Then he saw that the antennae served a very real purpose. There was no doubt about it; they were wireless antennae!

For presently the newcomer, who so far had not shown himself at any point on his machine, sent out a message which was read as quickly as it was received by Van Emmon's agent, and as unconsciously translated:

"Number Eight Hundred Four, you are wanted on Plot Seventeen."

Whereupon Van Emmon's unknown assistant replied at once:

"Very well, Superior."

It was done by means of an extremely faint humming device, reminding the geologist of certain wireless apparata he had heard. Not a word was actually spoken by either Sanusian.

Van Emmon kept a close watch upon the conning tower on the other machine. The sun was shining upon it in such a fashion that its gleam made inspection very difficult. Once he fancied that he could make out a short, compact figure within the "eye"; but he could not be sure. The glass, or whatever it was, reflected everything within range.

Was the airman a quadruped? Did he sit or stand upright, like a man? Or did he use all four limbs, animal-fashion? Van Emmon had to admit that he could not tell; no wonder he didn't guess the truth.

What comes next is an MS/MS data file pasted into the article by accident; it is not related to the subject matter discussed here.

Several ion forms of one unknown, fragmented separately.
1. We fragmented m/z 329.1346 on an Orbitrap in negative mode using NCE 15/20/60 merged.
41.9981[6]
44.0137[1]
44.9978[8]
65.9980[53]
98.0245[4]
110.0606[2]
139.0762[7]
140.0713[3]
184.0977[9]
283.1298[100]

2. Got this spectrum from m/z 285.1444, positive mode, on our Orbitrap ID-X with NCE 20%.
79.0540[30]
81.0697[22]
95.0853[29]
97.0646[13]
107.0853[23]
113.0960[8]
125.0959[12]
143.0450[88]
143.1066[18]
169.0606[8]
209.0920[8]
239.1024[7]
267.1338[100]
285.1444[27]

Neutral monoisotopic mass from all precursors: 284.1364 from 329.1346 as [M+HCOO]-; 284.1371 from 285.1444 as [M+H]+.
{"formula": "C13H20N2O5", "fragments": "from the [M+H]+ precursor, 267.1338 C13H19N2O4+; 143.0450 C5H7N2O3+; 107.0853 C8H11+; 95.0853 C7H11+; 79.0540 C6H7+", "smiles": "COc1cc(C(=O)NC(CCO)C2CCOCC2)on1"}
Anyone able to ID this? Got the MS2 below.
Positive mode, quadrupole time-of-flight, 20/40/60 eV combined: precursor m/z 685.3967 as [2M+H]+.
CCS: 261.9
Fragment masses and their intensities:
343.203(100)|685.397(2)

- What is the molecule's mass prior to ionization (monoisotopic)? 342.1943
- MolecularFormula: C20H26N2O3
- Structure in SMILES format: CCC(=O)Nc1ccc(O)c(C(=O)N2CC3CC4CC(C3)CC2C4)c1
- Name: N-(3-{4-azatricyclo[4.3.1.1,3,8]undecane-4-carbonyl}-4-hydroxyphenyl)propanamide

Shortly after receiving the summons, the geologist's agent changed his direction slightly; and within ten minutes the machine was passing over a large grain field. On the far edge was a row of trees, and it was toward this that the Sanusian proceeded to volplane, presently coming to another nausea-producing stop. Once more Van Emmon was temporarily helpless.

When he could look again, he saw that the machine had landed upon a steep slope, this time with its nose pointing upward. Far above was what looked like a cave, with a growth of some queer, black grass on its upper rim. The craft commenced to move upward, over a smooth, dark tan surface.